Board Game Mechanic Series #2: Press Your Luck and Acting

In my last post, I kicked off my first blog series analyzing various board game mechanics. Specifically, the last post took a closer look at Dice Rolling and Card Drafting. There is no rhyme or reason by which I choose the mechanics to discuss, other than me thinking that they are worth writing about and taking suggestions submitted by you, the reader. For the next installment in this series, I’m going to examine the game characteristics of Press Your Luck and Acting.

Press Your Luck:

Whether you are rolling that extra turn in Zombie Dice, or signaling the dealer for a “hit” in Blackjack, the Press Your Luck mechanic brings out one of our most basic human challenges we face regularly – risk management. This is something we do every day in our lives, though we seldom notice it. How fast over the speed limit can I get away with? How many times can I hit snooze without being late to work? Some of us are risk averse, while some of us like to see how close to the line we can get. There’s a feeling you get when having to weigh the risk of the great reward versus the agony of losing everything, all hinging on that additional dice rolled or card drawn.

Zombie Dice is one of the best examples that implements the Press Your Luck mechanic.
Zombie Dice is one of the best examples that implements the Press Your Luck mechanic.

It is the risk management element of this mechanic that is so interesting to me. How well you know your opponents influence your game play. In the case of the Dealer in Blackjack (assuming you don’t know the dealer), you may have to focus on your hand much more than anything else. Conversely, a game like Zombie Dice can change your game strategy considerably based on how risk averse your friends are. We all have a line of risk we have to decide whether or not to cross when it comes to pressing our luck, and these games are always a safer way to get that out of our system than in a Las Vegas. How many casino movies have there been with a large group huddled around the Craps table cheering for that one person who is good at nothing but rolling sevens? While my appetite for risk typically ends on game night, casinos have thrived by using this mechanic for many years.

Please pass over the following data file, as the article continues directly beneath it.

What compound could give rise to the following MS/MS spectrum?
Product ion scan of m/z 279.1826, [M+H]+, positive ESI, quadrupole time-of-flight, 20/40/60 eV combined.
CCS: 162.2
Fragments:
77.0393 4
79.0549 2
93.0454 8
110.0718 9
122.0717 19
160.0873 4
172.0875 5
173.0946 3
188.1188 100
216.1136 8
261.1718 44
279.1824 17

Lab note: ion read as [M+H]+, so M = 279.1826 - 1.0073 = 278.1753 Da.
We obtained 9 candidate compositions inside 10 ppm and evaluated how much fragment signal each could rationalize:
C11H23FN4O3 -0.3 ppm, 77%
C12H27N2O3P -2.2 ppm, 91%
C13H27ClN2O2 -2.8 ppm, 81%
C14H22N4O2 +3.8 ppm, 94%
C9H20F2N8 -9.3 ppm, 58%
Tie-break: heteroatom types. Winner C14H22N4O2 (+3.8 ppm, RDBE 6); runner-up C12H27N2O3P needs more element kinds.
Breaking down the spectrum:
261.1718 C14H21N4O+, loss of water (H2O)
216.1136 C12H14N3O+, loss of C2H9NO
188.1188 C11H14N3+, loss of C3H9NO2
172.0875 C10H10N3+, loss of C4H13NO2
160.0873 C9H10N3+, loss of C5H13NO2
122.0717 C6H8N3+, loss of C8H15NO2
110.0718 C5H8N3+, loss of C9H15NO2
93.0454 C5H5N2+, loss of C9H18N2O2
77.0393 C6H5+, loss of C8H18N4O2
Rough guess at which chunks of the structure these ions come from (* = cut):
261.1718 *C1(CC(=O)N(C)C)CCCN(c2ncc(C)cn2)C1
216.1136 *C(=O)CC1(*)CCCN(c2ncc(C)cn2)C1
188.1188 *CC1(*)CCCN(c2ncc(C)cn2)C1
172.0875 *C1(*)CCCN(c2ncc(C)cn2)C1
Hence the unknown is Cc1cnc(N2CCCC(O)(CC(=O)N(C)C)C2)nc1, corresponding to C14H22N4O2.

Although the Press Your Luck mechanic is a simple way to add fun to any game, I’ve found that it is most prevalent in filler games. Players who like game nights filled with more strategy and longer game play development might not enjoy the quick “high risk, high reward” that this mechanic adds.  In games where the marquee feature is Press Your Luck, more often than not you are playing your opponent more than anything. We all have that one friend who always goes for the gold. Every turn, no matter what, they will roll and roll because they’re “feeling it” as they assure you that the last four turns were just a fluke. On the other hand, we have all experienced a friend or foe who always plays it safe, even in the face of ultimate defeat. I think that is why I enjoy these games so much. Every player is faced with the same simple decision, yet our differences influence that one decision on every turn. Because this mechanic is typically found in filler games, I’ve found that it yields the highest amount of excitement relative to the amount of playing time.


Acting is another mechanic that uses player psychology within a game’s structure. This mechanic can be defined as the act of pretending or even deceiving through the use of body language, speech, or hand signage as a means of communication in order to influence the outcome of a game. Acting can most clearly be seen in the game of Charades. While not technically a “board game”, the basic premise of Charades is entirely based off of this mechanic. It would be a travesty not to mention such an obvious example.

Murder mystery games often use the acting mechanic and are typically readily available at stores like Walmart.
Murder mystery games often use the acting mechanic and are typically readily available at stores like Walmart.

This mechanic also takes form on a different level. While most board games don’t have acting specifically included in gameplay, a lot of people seem to use this mechanic to gain advantages. Just like reading your opponent in poker, we can all think of times we have made strategy adjustments based off of seeing people’s emotions play out around the gaming table. We know this to be true, and at times we have taken advantage of this by throwing people off with our body language.

On a more direct note, murder mystery games are great examples that showcase the acting mechanic. Everyone plays a different role, and the more people get into character, the more fun the night ends up being. While these games are definitely more social than others, I’ve found that they cater to groups, couples, and people with diverse backgrounds (e.g. people who usually don’t like playing board games). You’d be surprised how much you get to know your in-laws by sitting around a dinner table pretending to be mobsters from Italy trying to solve a murder (not even kidding). I think this mechanic is great for people trying to break out of their gaming shell. So many times people get caught up in the strategy of gaming and winning at all costs. This mechanic is perfect for getting people to relax and focus more on having fun than winning.

What are your favorite Press Your Luck games? Are you a fan of games that feature the Acting mechanic? My next blog in this series will go over Voting and the use of Modular Boards.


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